Interstitial Cystitis/Painful Bladder Syndrome (IC/PBS) is chronic pelvic pain characterized as perceived pain in the lower abdomen and pelvis of women for more than six months and is a particularly debilitating disorder with severe disease burden (3). The presentation of symptoms can be quite variable among patients, suggesting that IC/PBS is a multi-factorial disease with several proposed etiologies, some of which may be interrelated. Painful Bladder Syndrome (PBS), as defined by the International Continence Society, is “the complaint of suprapubic pain related to bladder filling, accompanied by other symptoms, such as increased daytime and night-time frequency, in the absence of proven urinary infection or other obvious pathology” (4). PBS is a clinical description of disease based on the patient’s symptoms and does not depend on urodynamic or cystoscopic findings and diagnostic criteria are still lacking for this entity. Estimates of prevalence of the urologic pelvic pain syndromes vary widely. Approximately, 3.3 to 7.9 million United States women 18 years old or older were found to have bladder pain syndrome/interstitial cystitis symptoms in a population-based study published in 2011 (5). Quality of life with IC/PBS is significantly reduced particularly in those with other concomitant chronic conditions like fibromyalgia and irritable bowel syndrome (6).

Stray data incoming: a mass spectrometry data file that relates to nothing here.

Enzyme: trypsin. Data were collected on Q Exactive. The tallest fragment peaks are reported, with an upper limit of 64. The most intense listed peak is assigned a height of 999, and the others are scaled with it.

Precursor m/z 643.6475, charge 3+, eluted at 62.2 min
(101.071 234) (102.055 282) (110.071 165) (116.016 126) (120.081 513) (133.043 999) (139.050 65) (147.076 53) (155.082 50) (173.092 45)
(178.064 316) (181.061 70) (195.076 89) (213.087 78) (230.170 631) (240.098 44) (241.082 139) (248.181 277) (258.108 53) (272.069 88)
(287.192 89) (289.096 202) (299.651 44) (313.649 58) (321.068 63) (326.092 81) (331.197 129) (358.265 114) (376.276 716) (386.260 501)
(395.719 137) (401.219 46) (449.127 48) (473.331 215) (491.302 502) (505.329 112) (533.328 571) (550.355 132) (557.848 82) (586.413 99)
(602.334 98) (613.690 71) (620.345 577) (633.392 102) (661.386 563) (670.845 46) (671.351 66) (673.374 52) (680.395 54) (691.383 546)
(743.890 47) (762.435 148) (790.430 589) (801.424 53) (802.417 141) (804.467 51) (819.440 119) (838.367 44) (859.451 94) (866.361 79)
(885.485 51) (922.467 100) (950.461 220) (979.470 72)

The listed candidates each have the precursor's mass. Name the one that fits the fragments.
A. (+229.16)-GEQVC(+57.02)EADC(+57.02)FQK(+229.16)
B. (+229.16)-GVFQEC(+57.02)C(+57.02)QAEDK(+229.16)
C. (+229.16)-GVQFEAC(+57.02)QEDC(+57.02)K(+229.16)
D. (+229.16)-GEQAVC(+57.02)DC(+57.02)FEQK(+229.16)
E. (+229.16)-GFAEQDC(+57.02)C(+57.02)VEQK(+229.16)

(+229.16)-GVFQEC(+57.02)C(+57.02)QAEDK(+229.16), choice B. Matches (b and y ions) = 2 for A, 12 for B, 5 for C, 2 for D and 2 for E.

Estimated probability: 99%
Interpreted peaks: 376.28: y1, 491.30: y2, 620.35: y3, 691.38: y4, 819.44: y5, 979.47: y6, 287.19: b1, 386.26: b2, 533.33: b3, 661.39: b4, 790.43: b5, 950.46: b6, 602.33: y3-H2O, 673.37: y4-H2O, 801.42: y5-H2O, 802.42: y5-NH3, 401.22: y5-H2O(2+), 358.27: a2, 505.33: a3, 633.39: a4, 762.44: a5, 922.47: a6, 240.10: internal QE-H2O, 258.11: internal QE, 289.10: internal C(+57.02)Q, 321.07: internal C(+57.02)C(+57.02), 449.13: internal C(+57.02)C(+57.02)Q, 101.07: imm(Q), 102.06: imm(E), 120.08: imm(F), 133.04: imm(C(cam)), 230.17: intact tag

|Effective start/end date||7/1/13 → 8/31/14|
- Pelvic Floor Disorders Research Foundation (Ltr. 7/9/13)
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